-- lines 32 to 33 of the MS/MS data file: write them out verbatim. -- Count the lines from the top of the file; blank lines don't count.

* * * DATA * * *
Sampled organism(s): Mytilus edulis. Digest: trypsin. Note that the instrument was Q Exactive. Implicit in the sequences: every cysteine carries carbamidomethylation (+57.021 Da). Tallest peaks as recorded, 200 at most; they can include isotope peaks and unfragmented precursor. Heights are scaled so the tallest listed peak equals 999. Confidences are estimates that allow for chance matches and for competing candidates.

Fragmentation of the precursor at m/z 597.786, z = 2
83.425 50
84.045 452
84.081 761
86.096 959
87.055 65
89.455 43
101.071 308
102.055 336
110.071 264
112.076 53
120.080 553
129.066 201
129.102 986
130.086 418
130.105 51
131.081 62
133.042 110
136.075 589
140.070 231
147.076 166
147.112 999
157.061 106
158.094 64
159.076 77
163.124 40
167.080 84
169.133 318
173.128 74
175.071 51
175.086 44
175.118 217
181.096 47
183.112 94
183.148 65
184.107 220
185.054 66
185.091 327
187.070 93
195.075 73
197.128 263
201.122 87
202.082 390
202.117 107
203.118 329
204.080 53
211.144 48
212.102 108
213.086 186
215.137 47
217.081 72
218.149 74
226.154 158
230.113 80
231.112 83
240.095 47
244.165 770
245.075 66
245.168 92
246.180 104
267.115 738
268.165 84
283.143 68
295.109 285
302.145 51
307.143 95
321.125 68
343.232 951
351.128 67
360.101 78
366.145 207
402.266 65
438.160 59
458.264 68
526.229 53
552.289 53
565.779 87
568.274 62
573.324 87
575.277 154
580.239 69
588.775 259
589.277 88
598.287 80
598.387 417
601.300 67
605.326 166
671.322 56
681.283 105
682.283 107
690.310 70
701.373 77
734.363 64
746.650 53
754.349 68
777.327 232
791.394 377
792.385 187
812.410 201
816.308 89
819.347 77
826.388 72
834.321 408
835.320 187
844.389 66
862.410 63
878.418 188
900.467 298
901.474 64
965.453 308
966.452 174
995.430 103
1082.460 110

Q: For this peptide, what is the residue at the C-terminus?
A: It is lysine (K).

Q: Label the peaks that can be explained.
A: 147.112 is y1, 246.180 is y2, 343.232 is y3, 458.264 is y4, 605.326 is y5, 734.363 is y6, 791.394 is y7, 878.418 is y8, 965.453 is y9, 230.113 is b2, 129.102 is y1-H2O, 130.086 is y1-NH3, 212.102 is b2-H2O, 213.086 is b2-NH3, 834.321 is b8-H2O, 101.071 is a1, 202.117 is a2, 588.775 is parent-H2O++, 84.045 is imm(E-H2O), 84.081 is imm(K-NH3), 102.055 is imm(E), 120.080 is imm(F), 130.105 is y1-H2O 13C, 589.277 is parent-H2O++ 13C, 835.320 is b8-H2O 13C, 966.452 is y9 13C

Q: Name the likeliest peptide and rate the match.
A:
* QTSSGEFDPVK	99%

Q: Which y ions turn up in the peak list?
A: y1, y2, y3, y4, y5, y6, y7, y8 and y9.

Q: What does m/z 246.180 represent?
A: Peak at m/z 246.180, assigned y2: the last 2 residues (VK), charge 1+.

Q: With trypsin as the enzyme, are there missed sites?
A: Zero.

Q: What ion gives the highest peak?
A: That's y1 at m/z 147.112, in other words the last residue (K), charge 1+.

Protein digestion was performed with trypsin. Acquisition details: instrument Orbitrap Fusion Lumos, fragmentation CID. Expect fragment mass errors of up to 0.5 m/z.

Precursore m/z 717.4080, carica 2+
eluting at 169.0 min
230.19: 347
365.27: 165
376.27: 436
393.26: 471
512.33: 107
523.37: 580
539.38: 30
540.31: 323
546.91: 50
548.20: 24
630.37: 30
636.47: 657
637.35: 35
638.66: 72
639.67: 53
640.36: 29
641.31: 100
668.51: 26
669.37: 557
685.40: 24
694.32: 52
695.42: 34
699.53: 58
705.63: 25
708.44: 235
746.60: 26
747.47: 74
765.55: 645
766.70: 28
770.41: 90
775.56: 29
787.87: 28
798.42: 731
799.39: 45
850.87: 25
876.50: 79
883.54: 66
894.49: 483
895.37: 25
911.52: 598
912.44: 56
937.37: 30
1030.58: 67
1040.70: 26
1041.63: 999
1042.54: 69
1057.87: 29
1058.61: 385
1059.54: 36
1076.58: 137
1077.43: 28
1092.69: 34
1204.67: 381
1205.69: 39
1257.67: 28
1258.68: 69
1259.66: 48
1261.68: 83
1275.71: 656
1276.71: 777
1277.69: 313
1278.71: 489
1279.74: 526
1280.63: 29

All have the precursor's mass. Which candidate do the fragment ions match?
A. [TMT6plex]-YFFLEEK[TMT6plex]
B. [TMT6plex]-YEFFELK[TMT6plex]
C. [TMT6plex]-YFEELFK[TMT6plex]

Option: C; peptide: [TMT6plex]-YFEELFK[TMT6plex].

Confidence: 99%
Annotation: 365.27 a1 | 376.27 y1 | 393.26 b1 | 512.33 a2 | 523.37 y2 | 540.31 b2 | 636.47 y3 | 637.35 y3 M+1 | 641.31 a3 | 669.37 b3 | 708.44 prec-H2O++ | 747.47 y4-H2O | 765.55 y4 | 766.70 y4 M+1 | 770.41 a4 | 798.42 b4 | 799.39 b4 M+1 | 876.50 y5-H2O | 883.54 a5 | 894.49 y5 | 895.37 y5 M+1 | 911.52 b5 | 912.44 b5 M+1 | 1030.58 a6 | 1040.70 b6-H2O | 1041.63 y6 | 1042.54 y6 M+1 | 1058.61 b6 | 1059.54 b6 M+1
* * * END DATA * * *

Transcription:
175.086 44
175.118 217